After getting thrown out of the UEFA Champions League by Tottenham, Manchester City have not had an easy time. Since then, a team that are used to scoring a lot have won three of the last four games by a one-goal margin. They have managed to keep their one-point advantage over Liverpool but we have not seen the aggressive and lethal team we are used to. In this tactical analysis, the road to the Premier League title put Manchester City against Leicester City in their last home appearance and they finished with another key yet unconvincing victory.
First Half: Manchester City vs Manchester City
The home team started with the classic 4-3-3, although this time with a more offensive stance when looking at the player selection in the midfield. Gündoğan, David Silva and Foden were a testament of what Guardiola was trying to implement in his tactical approach, a team with enough offensive power, technical superiority and higher mobility. Whether Leicester decided to defend or attack, he would need his players to be ready. They would need to be able to generate spaces and win duels if Leicester decided to defend, or fight for possession if Leicester decided to attack.
To almost everyone’s surprise, Brendan Rodgers decided to come out and fight against Manchester City where they feel more comfortable, trying to steal the ball from the home team. It was Manchester City against Manchester City. They were not afraid of passing the ball around from Kasper Schmeichel to his defensive line, patiently waiting for Manchester City to push up and open up spaces. Going wide, then coming back to the centre, moving the ball forward and coming back when they found no spaces, they were able to progress forward and show some very interesting football.
The more offensive midfield in place by Manchester City meant they had less aggressiveness in the recovery of the ball and also more space for Leicester players to be able to keep possession in the middle of the pitch. Maddison had especially a very good first half. He was able to receive several balls with spaces and with his ability generated a lot of fouls in their favour.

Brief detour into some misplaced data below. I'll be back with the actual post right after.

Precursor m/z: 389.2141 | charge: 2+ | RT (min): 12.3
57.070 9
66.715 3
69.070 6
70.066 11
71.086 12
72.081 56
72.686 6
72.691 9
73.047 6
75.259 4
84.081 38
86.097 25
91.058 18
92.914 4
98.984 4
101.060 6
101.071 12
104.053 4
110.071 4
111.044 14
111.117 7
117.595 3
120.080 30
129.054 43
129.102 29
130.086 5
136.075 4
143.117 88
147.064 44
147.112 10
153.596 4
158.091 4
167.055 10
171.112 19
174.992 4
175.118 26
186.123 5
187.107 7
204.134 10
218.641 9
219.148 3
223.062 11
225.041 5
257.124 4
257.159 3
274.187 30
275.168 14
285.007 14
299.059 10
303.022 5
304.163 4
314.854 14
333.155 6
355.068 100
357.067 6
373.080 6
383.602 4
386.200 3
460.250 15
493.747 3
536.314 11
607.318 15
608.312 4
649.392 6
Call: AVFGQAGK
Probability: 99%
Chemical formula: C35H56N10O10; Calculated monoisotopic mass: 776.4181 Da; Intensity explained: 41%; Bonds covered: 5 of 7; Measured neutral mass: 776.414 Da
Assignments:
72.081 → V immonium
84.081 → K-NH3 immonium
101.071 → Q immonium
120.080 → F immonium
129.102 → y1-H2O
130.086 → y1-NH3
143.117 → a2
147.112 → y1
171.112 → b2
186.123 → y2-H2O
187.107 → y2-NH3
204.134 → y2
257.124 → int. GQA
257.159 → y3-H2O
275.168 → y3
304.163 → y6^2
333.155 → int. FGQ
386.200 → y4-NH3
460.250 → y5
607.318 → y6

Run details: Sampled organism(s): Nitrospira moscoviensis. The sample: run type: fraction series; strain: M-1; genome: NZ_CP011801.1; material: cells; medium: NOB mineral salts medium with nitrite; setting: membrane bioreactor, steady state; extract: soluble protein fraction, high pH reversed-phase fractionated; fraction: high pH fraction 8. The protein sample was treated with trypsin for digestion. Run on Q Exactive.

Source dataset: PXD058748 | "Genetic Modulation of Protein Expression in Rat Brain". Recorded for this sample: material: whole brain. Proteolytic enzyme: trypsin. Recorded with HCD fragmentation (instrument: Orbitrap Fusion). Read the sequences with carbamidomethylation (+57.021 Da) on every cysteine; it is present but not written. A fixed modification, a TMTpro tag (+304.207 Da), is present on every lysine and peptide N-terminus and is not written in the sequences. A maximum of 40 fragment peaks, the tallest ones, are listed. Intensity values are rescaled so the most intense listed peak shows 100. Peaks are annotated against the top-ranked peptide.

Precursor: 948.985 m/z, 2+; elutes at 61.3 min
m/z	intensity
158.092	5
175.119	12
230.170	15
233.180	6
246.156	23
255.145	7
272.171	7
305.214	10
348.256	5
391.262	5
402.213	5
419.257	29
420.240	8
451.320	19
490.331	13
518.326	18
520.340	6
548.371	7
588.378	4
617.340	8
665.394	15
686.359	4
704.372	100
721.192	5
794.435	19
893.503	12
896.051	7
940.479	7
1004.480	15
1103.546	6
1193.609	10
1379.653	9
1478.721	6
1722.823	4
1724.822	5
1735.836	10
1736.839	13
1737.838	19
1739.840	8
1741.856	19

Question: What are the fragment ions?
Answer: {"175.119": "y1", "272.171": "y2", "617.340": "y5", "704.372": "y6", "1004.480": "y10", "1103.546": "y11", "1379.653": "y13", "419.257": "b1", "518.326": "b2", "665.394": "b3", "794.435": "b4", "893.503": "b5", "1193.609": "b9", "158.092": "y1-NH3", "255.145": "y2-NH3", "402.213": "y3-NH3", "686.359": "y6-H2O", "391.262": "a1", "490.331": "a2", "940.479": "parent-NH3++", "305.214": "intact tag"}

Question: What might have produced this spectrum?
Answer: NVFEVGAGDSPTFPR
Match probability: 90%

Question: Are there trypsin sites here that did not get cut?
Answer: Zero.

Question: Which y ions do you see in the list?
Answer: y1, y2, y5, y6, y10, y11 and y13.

When not in possession, Leicester had no regrets stepping back closer to their goal area, as shown in the image below. With a 4-5-1 formation, their main focus was to avoid any of Manchester City’s higher positioned players receiving the ball freely closer to their goal. Contrary to what most teams do, cutting the chances of passing by tightly marking midfielders and both wing-backs, Leicester were more focused on having numerical superiority inside their goal area close to the receivers.
Anytime a Manchester City player approached that area, every time Sterling or Bernardo Silva managed to get the ball inside the goal area, they were quickly surrounded by at least two Leicester players as seen below.
This tactical setup resulted in different performances by Manchester City midfielders during the first half. Gündoğan was almost a no factor, with very little contact with the ball and mostly with short and easy passes and Foden did not participate much when in possession and decided to position himself higher closer to Agüero. This forced Choudhury to move back following the young City player, leaving a space in the middle that was rarely used by Gündoğan and Walker, as the image below shows. Finally, David Silva was more involved in the build-up phase of Manchester City, having good connections with Sterling but not creating much danger.
The result of this interesting tactical battle was, surprisingly, seeing Manchester City attacking mainly through long-balls and from set-pieces. Manchester City had a less penetrating attack although were able to gain depth occasionally through long-balls to Bernardo Silva or through the connection between David Silva and Sterling. Being forced to shoot from distance or attacking via set pieces, resulted in lower accuracy, Manchester City having 19 shots but only four on target for a 21% precision, compared to almost 40% in the last calendar year, according to Wyscout.